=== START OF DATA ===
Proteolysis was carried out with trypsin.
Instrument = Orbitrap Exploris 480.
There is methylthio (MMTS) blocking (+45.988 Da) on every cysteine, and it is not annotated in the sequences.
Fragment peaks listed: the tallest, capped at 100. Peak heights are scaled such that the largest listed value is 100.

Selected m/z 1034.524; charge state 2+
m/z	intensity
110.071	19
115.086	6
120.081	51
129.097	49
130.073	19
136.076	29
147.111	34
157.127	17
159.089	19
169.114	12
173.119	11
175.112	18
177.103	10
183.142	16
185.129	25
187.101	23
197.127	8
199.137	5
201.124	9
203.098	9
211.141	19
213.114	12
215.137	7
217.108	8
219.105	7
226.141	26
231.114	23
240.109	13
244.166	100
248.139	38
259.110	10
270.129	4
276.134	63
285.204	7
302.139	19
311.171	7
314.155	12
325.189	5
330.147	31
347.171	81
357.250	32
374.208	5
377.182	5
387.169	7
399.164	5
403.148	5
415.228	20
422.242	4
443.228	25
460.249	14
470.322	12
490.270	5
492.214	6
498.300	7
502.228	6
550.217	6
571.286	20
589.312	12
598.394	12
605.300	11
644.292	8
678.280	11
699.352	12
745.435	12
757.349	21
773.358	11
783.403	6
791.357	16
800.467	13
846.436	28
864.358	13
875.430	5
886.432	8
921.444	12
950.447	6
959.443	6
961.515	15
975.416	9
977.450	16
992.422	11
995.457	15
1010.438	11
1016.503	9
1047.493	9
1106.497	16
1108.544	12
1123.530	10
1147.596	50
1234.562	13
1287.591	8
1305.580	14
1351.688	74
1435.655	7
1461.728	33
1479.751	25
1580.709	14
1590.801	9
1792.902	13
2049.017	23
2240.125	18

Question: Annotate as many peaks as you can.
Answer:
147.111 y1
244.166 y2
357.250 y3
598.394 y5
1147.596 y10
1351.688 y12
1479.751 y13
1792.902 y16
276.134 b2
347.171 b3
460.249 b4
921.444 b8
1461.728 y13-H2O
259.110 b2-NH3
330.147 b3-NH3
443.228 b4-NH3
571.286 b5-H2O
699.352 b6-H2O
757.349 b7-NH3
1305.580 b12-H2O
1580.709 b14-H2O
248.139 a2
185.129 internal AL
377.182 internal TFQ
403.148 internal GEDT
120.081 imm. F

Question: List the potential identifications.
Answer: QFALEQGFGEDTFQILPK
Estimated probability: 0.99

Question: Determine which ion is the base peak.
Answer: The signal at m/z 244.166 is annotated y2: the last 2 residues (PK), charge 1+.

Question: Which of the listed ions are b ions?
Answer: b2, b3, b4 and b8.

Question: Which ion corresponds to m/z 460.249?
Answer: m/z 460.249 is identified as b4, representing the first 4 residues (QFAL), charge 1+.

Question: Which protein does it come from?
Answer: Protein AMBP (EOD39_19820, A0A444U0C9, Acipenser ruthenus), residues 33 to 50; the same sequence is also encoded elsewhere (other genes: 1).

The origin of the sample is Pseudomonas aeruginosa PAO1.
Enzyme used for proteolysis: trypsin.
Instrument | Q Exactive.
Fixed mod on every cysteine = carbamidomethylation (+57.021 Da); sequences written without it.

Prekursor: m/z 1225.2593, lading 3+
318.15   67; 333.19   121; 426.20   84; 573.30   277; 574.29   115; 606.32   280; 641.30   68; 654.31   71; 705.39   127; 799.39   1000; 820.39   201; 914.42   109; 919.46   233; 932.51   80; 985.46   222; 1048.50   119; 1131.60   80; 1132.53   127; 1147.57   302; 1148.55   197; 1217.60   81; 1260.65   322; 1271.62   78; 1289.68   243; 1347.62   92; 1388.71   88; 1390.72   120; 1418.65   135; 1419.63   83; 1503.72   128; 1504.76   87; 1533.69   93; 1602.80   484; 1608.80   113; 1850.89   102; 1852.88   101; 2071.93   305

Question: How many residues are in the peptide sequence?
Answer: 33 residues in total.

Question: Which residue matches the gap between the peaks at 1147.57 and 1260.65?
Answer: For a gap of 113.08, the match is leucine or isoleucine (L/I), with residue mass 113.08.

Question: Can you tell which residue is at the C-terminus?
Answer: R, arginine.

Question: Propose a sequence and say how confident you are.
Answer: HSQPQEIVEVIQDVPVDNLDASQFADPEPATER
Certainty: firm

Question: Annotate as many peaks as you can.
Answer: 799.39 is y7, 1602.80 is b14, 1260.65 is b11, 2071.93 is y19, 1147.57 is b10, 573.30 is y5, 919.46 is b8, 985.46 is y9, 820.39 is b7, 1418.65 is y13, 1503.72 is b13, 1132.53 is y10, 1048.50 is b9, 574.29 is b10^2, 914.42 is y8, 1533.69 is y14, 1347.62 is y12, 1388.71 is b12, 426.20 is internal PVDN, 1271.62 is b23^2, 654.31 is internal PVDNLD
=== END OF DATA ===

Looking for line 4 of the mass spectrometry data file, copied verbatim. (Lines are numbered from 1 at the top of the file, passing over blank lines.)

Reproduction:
Fragment peaks listed: the tallest, capped at 100. Peak heights are scaled such that the largest listed value is 100.